Many of you might think of living abroad as some glamorous ideal of experiencing all the world has to offer: fancy cocktails, amazing food, exciting culture, an exotic language. This sounds more like a holiday. Others of you might associate it with adaptation, learning, making mistakes, feeling out of place.
This difference in opinion might be in your experience of living abroad. Don’t get me wrong: being able to uproot yourself and experience life in a different countries is the best things that our globalised world has to offer.
However, there is a difference between living abroad in a country where, more or less, you have the expectation that most people will understand what you need to say (the magic of speaking English) and moving to a country where you know it will be a struggle to be understood.
In this post I will share 5 things I have learned when I first moved the UK.
1. Language is Meaning
When it comes to language, it’s not all about grammar and vocabulary. Language is what frames our everyday lives. Whether you notice it or not, you are surrounded by language ALL THE TIME. Language is in the thoughts you think, the ingredients you check at the back of your ‘are-these-really-vegan’ biscuits, in the conversations you overhear. And it’s not just about words. Languages are all different and some things will have varying meaning and nuances that might not be available straight away to a learner. For example, think of the word ‘fair’ – it could be used in the context of a ‘fair complexion’, a ‘fair outcome’ or even a ‘country fair’. Sometimes this can make language learning more difficult. Language is meaning: language helps us make meaning of things if you know what the meaning is!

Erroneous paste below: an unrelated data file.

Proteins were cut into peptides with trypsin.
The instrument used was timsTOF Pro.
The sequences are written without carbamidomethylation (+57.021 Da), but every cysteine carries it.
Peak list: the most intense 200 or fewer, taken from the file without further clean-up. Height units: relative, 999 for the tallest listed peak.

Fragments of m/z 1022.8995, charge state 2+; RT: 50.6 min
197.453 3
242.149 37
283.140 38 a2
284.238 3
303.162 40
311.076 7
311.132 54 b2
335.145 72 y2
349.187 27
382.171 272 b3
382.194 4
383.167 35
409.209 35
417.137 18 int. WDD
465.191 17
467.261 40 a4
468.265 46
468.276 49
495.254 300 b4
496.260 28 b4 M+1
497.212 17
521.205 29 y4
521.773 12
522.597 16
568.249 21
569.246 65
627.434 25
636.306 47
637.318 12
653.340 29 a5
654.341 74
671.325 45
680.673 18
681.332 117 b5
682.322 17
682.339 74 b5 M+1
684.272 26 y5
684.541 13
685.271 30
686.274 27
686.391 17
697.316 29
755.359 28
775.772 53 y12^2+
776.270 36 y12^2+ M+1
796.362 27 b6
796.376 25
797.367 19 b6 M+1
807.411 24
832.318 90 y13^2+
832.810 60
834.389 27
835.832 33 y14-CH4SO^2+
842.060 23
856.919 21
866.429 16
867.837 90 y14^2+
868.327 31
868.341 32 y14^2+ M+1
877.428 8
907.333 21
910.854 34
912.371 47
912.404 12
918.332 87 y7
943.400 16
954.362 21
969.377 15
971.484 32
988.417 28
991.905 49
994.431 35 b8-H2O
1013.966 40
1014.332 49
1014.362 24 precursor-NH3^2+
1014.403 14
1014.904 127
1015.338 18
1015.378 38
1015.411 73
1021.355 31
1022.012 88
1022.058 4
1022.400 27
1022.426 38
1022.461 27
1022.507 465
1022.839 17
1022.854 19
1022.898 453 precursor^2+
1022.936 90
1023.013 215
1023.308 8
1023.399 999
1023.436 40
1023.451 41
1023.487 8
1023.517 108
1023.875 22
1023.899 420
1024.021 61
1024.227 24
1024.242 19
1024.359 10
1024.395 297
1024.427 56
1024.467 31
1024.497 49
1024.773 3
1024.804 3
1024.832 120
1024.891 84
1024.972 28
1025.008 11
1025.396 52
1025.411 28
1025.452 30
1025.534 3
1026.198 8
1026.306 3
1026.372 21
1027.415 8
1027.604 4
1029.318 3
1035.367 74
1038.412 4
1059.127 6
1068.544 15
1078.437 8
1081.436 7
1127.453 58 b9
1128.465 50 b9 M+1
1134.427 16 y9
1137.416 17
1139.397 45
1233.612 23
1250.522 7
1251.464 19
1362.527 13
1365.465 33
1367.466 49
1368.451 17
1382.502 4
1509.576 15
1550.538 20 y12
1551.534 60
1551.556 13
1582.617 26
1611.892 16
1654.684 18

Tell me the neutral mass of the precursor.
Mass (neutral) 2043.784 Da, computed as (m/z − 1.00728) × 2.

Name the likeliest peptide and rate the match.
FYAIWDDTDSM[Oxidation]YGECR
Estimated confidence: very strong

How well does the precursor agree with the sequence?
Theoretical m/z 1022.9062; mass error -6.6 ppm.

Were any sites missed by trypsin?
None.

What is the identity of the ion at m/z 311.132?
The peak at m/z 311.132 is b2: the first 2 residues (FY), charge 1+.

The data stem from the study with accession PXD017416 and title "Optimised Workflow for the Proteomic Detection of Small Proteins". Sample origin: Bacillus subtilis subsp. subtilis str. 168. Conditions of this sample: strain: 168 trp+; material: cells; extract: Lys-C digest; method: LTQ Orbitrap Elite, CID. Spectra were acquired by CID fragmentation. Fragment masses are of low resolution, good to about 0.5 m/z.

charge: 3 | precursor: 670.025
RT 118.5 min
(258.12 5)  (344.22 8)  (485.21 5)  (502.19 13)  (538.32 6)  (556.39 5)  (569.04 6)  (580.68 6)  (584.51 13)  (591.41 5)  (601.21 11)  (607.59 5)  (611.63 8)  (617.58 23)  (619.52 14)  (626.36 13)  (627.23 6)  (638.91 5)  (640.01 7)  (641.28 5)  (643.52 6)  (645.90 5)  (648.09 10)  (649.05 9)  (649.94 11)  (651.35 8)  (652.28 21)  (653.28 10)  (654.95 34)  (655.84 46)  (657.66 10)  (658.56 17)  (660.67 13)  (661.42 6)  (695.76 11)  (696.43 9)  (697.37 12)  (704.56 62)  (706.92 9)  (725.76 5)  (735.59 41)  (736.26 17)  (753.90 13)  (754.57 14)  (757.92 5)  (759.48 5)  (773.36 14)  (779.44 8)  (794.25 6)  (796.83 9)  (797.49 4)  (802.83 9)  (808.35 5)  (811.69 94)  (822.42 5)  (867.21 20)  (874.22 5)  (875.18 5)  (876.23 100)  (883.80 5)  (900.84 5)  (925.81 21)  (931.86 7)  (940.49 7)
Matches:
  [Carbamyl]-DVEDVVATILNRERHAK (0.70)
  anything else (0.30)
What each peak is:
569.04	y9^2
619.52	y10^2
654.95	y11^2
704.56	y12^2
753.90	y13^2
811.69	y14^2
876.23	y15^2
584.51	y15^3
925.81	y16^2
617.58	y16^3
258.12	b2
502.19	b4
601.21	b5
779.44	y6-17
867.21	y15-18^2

2. Language is Power
Language can be a source of power. Knowing what to say, when to say it and how to say it gives you a HUGE advantage to those who have to interpret or freshly learn the meaning of words and phrases. This is not simply about confidence. Having the right words ready to hand gives the speaker the power over the person who does not. Have you ever had a debate with a friend? Do you remember the feeling you had you managed to find just the right words to get your point across? It felt great, didn’t it? It’s not so great when you know what you want to say, but you just don’t have the words for it.
Also, being able to read and write is real power. Many people in the world are still illiterate (in the UK too) and they find themselves hugely at a disadvantage. Try to think of what jobs you could hope to find without being able to read or write. Not many, right?
3. Language is Political
Language is a political tool. Some words have very specific meanings and associations. Take the word ‘immigrant’: it will evoke all sorts of discourse around legitimacy, xenophobia, nationhood, etc. (maybe even Trump’s many ramblings). It’s not just a word. Or take the word ‘innocence’: it might take you to the last true-crime documentary you watched, or it might bring back memories of an unfair verdict. ‘Innocence’ is seldom objective and always political. Language help politicians, thinkers and philosophers build discourses like these and when used to elevate oneself over others can be a very dangerous form of communication.